Doesn’t your period stop when you’re pregnant? Of course, but you might still see occasional bleeding that can be a normal symptom or, a sign of a serious complication. Pregnant women experience bleeding differently with respect to frequency and flow. About 25% or pregnant women have some kind of vaginal bleeding, particularly in the first trimester, and most go on to deliver healthy, full-term babies. However, your healthcare provider should be informed of any and all bleeding you experience.
What causes it?
There are lots of benign reasons you might experience vaginal bleeding, such as implantation bleeding, which occurs when the fertilized egg attaches to your uterine lining. Even though you’re pregnant, some semblance of period symptoms still remain, which can include “breakthrough bleeding”. This should occur only during the first trimester, since your placenta controls hormonal activity from your ovaries after 3 months. It is common to see bleeding after intercourse, but it is perfectly harmless, so you don’t have to hold back! The most terrifying cause of heavy bleeding is a miscarriage, but the two aren’t always correlated. If heavy bleeding is your only symptom, the baby could be perfectly fine, since miscarriages usually change many other pregnancy symptoms or make them disappear.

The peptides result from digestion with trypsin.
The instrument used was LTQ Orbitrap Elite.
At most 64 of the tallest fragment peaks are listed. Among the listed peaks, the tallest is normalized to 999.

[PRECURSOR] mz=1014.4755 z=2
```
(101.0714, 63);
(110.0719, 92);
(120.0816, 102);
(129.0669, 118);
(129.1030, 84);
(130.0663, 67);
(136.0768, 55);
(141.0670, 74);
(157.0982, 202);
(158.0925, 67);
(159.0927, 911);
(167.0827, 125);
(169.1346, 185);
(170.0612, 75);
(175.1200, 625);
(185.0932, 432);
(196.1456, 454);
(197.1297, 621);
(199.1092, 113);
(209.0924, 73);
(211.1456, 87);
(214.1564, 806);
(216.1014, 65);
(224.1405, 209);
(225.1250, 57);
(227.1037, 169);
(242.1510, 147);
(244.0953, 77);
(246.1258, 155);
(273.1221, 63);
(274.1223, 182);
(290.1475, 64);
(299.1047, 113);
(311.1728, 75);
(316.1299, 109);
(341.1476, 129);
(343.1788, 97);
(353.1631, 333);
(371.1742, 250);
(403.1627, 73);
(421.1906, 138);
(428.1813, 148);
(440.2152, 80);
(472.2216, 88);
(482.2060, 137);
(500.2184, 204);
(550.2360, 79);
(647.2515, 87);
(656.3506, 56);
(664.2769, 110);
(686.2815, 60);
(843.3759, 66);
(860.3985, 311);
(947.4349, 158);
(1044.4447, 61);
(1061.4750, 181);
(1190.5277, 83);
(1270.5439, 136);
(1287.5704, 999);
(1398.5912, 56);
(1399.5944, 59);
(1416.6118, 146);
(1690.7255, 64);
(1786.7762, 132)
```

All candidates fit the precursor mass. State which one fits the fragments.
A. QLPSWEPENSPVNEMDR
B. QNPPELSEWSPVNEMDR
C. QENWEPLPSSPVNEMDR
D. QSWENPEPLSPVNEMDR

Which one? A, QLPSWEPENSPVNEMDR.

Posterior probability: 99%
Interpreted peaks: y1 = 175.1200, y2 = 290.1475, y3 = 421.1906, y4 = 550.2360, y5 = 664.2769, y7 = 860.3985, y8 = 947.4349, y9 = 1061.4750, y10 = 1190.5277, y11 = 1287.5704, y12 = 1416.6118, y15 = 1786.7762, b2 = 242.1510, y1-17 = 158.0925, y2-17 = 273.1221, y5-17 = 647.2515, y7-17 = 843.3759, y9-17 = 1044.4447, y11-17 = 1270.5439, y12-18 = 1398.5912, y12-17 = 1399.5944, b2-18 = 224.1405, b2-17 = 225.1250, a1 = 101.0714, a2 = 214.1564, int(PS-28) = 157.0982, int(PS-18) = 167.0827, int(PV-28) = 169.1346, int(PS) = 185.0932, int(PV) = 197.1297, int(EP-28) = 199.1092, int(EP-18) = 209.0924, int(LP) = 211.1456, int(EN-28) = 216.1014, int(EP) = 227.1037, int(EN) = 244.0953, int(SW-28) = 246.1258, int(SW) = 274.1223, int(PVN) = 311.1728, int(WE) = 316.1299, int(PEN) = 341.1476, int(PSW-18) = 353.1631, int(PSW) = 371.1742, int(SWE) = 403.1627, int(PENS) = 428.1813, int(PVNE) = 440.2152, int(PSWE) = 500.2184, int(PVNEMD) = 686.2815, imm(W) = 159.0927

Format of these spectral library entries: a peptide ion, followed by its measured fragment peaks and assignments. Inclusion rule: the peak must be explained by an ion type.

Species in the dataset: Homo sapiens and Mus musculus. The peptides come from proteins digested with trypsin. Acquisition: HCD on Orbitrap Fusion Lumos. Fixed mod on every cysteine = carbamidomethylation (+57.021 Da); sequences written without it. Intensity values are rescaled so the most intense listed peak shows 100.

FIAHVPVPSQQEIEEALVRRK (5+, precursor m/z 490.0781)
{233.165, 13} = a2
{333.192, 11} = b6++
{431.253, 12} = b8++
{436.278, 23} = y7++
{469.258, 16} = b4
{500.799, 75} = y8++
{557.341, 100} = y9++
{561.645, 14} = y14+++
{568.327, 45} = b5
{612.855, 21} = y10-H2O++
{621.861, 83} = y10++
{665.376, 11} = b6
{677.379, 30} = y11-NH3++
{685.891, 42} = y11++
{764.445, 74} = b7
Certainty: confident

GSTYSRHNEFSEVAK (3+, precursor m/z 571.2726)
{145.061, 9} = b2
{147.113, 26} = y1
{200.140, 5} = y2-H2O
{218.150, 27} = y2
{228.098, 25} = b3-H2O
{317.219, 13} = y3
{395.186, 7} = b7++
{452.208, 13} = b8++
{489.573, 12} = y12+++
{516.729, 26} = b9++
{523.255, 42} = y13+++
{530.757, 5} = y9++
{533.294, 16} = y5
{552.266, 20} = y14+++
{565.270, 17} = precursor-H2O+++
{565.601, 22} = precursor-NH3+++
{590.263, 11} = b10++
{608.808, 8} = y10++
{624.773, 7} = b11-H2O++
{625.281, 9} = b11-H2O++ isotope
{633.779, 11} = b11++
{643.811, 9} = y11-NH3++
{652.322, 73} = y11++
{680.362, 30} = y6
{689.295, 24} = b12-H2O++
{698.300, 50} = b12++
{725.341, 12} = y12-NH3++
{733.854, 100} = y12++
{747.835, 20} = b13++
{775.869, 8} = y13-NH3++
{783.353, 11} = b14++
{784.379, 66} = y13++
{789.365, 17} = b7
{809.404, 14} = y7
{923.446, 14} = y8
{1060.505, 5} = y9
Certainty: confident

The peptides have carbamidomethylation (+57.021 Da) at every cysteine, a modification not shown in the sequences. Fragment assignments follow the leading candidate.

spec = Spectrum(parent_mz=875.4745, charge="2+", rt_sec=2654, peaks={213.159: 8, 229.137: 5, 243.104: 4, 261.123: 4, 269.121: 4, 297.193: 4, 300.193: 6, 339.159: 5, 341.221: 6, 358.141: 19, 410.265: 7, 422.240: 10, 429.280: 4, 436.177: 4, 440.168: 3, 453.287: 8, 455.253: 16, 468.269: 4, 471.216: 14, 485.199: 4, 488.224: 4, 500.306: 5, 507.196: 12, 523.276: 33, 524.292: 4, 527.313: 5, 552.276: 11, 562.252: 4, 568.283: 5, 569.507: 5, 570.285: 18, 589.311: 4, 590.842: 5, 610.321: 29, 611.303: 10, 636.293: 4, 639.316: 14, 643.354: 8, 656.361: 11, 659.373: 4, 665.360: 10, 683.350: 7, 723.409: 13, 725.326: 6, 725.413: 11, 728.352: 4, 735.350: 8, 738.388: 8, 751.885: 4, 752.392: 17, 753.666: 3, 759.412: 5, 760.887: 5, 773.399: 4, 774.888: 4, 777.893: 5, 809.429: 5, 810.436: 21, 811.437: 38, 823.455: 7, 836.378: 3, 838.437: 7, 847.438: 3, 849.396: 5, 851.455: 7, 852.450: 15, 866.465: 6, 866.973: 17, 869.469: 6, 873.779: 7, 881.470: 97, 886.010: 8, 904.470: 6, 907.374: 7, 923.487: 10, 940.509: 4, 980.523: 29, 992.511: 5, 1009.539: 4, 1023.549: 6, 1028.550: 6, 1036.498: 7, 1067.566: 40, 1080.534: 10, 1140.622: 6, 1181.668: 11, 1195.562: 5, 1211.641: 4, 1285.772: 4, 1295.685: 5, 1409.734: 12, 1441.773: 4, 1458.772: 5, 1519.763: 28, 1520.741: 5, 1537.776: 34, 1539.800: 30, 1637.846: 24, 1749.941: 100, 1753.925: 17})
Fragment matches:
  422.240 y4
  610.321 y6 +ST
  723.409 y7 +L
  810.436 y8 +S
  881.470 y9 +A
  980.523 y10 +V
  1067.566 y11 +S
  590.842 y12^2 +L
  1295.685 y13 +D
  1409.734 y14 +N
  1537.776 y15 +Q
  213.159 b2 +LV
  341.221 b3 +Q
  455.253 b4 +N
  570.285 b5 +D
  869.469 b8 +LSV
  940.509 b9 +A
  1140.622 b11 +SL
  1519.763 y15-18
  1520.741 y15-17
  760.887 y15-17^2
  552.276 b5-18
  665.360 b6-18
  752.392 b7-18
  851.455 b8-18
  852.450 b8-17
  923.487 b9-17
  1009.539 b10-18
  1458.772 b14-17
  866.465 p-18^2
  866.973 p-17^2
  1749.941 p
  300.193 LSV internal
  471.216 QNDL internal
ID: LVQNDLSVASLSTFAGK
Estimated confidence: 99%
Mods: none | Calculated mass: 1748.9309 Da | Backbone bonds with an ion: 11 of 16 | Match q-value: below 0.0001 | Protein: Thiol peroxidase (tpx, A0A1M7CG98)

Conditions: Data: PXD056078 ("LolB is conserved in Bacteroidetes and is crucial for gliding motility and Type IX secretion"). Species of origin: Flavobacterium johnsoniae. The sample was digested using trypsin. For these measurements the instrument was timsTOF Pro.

If you aren’t sure what caused your heavy bleeding or are concerned about a miscarriage, call your healthcare provider. Women should use pads or liners rather than tampons to absorb the blood, since tampons can cause vaginal infections when you’re pregnant. And don’t forget that the majority of bleeding that occurs in early pregnancy passes shortly, ends in a healthy baby, and doesn’t require too much further attention.
- “Vaginal bleeding in early pregnancy.” U.S National Library of Medicine. MedlinePlus, 11/19/2014. Web.
- “Miscarriage.” Planned Parenthood. Planned Parenthood, n.d. Web.